Sonya Blesofsky: Tenement at Mixed Greens

by Will Brand on May 28, 2011 · 0 comments Reviews

Date: THURSDAY, MAY 5TH 2011 - SATURDAY, JUNE 11TH 2011
Venue: Mixed Greens531 West 26th Street
AFC’s Rating: 5/10 (Will Brand)

Sometimes works are better without justification. Sonya Blesofsky’s current show of meticulously-sculpted paper architecture, at Mixed Greens, is a great example of this. Visually, it’s impressive; paper sculpture is trendy at the moment, but works like Window Study: Stanton Street (1) indicate a genuine interest and ability in the medium. When you try to reconcile those visuals with the intellectual premise of the show, though, it starts to fall apart.

Blesofsky recreated architectural components from the facades of buildings listed on a watchlist of New York’s worst landlords, rendering them in ghostly vellum and tin foil. There’s a narrative at work here: walking through the three rooms of the gallery, exterior fixtures attached to the walls—fences, awnings, and cornices—give way to sinks, radiators, and finally a dimly-lit utility room. Where the outside features evoke the stone craftsmanship of pre-war New York, the utility room speaks to deterioration and ruin, with mousetraps and bits of plumbing scattered around the space.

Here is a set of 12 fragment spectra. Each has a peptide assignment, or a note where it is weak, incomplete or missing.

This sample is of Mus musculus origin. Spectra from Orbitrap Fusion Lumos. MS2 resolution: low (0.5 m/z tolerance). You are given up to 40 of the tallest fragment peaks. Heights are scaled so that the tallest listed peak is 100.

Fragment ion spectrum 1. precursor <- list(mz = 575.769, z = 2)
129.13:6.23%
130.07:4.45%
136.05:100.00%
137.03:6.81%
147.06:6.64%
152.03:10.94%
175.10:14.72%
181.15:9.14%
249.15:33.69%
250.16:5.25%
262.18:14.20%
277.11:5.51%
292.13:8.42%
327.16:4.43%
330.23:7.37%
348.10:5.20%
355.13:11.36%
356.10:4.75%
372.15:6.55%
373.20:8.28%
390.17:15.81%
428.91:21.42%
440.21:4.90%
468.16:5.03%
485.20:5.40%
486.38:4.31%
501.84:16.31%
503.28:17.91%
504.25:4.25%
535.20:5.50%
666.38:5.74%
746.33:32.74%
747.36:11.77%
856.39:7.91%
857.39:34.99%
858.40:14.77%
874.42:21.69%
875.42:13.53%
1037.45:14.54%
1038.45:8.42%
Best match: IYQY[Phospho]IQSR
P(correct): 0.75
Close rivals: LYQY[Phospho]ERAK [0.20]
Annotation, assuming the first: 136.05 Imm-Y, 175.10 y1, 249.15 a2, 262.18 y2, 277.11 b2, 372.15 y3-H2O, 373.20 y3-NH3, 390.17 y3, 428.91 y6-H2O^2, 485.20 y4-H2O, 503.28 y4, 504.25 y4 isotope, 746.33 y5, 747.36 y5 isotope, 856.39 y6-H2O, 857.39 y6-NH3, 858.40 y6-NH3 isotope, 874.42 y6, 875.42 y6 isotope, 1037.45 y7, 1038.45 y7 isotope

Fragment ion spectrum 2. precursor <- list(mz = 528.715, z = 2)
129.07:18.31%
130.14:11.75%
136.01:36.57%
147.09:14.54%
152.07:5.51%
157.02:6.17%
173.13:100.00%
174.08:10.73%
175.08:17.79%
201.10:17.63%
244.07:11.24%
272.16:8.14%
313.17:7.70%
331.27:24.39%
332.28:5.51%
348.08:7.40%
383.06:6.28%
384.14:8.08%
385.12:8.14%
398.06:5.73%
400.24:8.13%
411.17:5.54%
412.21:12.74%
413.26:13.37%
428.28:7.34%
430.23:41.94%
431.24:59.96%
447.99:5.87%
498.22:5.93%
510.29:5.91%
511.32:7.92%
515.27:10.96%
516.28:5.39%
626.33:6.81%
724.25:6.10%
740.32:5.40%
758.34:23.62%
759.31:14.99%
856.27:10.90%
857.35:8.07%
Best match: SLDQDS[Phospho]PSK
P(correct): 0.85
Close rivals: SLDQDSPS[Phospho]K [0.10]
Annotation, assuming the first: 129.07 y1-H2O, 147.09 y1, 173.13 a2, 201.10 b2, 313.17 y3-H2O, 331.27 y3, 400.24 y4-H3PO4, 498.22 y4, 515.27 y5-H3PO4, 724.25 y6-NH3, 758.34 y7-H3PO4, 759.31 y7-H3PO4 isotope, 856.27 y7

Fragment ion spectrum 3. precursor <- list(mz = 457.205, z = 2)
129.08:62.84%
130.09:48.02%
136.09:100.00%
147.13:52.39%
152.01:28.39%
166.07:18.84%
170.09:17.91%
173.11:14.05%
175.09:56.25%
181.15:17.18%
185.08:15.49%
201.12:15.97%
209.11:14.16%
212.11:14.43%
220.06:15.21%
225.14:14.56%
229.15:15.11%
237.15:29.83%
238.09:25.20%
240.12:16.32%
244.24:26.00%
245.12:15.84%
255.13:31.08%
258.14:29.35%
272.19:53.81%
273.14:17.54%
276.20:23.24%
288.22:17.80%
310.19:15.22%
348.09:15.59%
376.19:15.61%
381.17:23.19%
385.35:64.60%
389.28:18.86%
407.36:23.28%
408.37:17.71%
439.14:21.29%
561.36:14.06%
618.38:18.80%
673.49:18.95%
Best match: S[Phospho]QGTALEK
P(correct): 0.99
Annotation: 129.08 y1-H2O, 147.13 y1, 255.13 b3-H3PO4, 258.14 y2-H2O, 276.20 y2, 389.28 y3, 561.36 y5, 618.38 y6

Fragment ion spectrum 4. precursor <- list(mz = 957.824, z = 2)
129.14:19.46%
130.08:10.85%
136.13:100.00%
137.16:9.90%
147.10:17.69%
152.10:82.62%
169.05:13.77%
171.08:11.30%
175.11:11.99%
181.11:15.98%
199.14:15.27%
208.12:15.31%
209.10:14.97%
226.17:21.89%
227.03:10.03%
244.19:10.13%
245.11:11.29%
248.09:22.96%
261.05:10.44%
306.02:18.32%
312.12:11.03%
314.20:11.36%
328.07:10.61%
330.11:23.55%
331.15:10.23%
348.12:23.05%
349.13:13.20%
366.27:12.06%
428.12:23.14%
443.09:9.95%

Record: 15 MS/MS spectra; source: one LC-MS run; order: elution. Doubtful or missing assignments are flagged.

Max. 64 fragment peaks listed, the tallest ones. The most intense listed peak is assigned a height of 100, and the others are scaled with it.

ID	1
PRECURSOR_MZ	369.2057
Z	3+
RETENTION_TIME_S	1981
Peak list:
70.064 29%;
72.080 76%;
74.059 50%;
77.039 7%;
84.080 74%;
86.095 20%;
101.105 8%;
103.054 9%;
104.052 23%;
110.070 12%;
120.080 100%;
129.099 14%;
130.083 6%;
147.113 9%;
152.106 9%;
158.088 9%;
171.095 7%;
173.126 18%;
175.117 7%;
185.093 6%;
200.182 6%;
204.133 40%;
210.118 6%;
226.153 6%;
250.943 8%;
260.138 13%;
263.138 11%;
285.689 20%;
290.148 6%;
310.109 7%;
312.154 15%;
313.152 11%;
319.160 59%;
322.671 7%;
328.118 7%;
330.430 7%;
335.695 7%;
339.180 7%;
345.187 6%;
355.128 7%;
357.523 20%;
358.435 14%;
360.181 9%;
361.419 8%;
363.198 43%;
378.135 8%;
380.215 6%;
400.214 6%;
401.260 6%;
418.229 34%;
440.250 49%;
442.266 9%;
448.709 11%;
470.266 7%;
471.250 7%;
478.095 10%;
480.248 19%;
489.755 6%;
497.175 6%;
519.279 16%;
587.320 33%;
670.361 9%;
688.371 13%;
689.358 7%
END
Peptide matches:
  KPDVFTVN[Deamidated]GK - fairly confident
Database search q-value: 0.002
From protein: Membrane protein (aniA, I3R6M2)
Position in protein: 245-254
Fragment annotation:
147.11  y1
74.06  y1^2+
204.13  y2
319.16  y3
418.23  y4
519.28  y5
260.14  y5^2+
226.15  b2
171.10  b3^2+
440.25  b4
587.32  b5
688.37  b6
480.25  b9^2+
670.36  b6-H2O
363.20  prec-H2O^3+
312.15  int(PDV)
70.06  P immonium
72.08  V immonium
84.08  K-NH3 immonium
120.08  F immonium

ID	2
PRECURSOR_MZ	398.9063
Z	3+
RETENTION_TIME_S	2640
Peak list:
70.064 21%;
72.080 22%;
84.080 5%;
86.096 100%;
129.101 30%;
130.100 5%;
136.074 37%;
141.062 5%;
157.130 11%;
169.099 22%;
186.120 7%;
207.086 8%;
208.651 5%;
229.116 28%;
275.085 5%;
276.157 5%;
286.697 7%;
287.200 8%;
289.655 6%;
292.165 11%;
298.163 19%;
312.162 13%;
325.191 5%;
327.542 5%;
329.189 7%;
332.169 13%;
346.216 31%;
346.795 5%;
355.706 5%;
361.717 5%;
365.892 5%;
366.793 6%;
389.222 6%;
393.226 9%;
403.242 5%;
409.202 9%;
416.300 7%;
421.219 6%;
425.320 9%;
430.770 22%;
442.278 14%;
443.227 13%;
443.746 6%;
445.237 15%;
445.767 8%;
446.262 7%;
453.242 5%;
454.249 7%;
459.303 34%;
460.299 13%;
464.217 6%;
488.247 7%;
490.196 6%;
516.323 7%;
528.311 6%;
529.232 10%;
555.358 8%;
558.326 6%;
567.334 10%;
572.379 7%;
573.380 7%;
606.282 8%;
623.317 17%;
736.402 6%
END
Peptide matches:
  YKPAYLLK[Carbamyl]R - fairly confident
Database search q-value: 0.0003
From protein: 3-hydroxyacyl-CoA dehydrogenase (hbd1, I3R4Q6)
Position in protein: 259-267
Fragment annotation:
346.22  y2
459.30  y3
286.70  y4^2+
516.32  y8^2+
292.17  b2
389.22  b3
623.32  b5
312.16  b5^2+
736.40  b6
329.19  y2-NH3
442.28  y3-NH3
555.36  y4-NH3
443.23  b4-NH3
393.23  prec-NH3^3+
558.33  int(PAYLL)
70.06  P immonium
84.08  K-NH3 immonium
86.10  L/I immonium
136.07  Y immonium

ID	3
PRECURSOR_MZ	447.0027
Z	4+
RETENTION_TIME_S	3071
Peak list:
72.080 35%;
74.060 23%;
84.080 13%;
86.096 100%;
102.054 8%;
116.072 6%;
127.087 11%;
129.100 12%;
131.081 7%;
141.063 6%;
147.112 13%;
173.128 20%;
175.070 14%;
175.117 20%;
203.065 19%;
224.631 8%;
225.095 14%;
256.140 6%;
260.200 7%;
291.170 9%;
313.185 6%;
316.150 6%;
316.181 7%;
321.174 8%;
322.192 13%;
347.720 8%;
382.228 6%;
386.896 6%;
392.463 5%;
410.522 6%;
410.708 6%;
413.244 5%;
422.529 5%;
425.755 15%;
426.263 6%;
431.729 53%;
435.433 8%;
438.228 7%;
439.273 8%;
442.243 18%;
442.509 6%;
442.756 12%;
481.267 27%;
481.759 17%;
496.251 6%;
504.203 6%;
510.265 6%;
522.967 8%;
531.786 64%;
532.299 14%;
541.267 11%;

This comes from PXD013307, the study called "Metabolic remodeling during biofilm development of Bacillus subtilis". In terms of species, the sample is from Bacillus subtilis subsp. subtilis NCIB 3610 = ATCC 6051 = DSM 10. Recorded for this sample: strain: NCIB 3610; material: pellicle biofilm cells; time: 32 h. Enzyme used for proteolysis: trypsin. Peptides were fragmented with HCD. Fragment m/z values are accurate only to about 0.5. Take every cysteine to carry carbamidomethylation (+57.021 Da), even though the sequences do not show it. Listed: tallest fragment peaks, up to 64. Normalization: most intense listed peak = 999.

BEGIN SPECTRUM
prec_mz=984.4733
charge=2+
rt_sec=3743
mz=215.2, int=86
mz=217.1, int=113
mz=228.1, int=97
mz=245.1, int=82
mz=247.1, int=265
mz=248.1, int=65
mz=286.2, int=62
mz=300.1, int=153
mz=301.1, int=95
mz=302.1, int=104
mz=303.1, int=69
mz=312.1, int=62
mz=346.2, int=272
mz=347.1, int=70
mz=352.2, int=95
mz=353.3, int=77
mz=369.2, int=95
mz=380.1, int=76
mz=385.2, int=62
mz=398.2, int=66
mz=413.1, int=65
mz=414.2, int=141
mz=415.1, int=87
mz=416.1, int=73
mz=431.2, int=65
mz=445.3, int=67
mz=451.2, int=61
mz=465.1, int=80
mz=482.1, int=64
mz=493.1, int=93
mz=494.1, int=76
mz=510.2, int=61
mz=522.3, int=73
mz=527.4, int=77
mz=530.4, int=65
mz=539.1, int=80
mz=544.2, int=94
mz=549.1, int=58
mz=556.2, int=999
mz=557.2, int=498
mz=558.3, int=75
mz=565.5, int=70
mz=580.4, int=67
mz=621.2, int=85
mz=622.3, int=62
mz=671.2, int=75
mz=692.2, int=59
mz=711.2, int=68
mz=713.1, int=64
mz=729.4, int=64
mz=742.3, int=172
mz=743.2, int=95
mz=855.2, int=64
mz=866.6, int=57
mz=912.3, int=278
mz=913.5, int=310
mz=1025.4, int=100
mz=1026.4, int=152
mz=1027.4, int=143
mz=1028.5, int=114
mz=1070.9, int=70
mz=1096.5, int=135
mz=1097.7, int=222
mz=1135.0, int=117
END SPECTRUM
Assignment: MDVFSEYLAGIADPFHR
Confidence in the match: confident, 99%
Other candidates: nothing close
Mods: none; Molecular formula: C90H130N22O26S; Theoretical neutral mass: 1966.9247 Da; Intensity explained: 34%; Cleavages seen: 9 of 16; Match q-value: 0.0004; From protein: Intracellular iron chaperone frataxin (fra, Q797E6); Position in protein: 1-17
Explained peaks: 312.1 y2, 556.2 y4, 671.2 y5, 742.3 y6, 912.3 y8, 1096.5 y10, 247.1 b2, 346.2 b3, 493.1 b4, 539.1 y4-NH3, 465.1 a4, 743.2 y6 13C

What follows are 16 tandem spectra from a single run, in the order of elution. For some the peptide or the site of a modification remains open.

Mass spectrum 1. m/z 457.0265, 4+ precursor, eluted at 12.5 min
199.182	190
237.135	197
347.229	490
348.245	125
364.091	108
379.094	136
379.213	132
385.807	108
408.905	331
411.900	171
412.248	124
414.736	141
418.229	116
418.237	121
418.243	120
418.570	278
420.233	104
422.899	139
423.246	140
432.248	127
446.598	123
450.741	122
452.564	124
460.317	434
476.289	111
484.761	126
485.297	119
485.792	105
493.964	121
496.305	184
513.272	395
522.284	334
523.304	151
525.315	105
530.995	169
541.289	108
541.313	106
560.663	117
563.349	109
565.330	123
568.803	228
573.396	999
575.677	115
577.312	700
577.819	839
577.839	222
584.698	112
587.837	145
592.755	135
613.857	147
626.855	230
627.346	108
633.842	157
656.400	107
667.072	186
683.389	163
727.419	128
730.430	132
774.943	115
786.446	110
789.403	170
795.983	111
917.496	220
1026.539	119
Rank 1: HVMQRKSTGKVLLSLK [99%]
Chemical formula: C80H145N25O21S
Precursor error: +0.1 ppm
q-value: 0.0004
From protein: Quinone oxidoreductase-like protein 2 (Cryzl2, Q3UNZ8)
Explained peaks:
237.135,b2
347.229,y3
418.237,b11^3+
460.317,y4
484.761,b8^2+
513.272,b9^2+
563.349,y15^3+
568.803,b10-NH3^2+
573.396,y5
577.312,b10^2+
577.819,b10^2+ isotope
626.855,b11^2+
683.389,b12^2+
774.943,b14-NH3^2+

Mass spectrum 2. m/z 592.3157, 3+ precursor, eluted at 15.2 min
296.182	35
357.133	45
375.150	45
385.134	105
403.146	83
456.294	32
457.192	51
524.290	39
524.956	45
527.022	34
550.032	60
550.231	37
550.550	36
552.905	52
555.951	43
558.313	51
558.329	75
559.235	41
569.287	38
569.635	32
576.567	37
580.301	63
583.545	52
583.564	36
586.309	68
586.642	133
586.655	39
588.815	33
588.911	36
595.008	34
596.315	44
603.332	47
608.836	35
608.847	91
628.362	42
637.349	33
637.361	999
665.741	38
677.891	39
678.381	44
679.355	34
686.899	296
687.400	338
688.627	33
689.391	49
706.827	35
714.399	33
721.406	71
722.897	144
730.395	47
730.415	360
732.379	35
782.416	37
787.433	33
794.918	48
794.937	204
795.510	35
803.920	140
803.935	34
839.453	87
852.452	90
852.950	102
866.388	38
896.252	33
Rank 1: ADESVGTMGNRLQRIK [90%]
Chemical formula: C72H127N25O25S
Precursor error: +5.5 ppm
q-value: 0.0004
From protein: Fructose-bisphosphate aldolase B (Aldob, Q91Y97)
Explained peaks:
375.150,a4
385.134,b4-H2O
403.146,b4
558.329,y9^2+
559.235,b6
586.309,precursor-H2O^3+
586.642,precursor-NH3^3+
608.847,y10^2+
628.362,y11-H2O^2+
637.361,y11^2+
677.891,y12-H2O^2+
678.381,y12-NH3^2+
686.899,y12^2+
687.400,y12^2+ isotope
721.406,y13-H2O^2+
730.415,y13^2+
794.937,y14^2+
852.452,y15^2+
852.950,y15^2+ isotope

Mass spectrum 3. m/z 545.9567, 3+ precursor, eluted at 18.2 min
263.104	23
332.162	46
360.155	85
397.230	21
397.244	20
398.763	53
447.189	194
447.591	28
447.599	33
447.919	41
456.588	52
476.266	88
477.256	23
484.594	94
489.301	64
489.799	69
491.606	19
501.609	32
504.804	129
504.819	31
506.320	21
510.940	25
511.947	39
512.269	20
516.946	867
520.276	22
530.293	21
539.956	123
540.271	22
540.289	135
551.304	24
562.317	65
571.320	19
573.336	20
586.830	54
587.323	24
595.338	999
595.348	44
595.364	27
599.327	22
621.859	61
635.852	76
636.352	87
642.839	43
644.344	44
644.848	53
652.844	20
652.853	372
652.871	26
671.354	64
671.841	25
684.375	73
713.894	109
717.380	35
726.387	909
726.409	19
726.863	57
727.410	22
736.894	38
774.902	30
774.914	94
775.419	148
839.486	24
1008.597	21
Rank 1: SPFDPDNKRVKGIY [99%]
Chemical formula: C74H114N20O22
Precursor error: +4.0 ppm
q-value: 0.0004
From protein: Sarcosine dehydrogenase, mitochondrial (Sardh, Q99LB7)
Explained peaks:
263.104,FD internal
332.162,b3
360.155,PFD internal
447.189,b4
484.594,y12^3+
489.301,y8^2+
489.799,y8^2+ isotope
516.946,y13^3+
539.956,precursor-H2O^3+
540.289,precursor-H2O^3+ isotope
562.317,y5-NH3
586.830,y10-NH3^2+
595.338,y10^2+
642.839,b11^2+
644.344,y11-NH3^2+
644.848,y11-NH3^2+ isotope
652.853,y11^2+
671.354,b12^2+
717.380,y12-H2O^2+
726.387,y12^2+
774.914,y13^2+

All the objects are to scale and essentially true-to-life, the cornices and ceiling adornments in particular looking as though they’re simply a part of the building. The revelation that they’re from tenements, though, isn’t very powerful: Blesofsky’s visualization doesn’t teach me anything I didn’t already know about the run-down but beautiful buildings of, say, Harlem or Bed-Stuy, and using the spectre of the tenement purely for its weightiness is a cheap move. The use of paper unavoidably brings the idea of impermanence into the work, but once it’s there that idea doesn’t actually do anything: if there’s a fit with the content beyond the general idea of architecture having memory, I can’t see it. Blesofsky’s been working in paper for a while now, and often her choice of topic has made perfect sense—see, for example, the much more effective transformation of her paper-mache concrete blocks and transparent brick-windows in Mixed Greens’s “Paper City” show three years ago. Here, though? Not so much.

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